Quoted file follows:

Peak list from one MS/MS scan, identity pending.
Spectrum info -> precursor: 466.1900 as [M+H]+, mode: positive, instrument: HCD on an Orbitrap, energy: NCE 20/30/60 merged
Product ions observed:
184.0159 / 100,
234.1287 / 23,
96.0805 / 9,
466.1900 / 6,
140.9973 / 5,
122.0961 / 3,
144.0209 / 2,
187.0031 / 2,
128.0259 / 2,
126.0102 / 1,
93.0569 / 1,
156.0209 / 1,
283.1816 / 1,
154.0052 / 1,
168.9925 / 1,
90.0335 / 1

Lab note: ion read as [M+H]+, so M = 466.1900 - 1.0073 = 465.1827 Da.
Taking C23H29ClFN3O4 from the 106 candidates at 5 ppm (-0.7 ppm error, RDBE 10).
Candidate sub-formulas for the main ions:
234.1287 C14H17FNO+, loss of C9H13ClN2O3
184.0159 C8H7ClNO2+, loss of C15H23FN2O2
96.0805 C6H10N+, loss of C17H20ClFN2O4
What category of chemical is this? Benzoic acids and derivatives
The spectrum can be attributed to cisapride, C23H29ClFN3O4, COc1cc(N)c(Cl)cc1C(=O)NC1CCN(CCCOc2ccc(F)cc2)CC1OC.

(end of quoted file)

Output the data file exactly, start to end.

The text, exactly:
Peak list from one MS/MS scan, identity pending.
Spectrum info -> precursor: 466.1900 as [M+H]+, mode: positive, instrument: HCD on an Orbitrap, energy: NCE 20/30/60 merged
Product ions observed:
184.0159 / 100,
234.1287 / 23,
96.0805 / 9,
466.1900 / 6,
140.9973 / 5,
122.0961 / 3,
144.0209 / 2,
187.0031 / 2,
128.0259 / 2,
126.0102 / 1,
93.0569 / 1,
156.0209 / 1,
283.1816 / 1,
154.0052 / 1,
168.9925 / 1,
90.0335 / 1

Lab note: ion read as [M+H]+, so M = 466.1900 - 1.0073 = 465.1827 Da.
Taking C23H29ClFN3O4 from the 106 candidates at 5 ppm (-0.7 ppm error, RDBE 10).
Candidate sub-formulas for the main ions:
234.1287 C14H17FNO+, loss of C9H13ClN2O3
184.0159 C8H7ClNO2+, loss of C15H23FN2O2
96.0805 C6H10N+, loss of C17H20ClFN2O4
What category of chemical is this? Benzoic acids and derivatives
The spectrum can be attributed to cisapride, C23H29ClFN3O4, COc1cc(N)c(Cl)cc1C(=O)NC1CCN(CCCOc2ccc(F)cc2)CC1OC.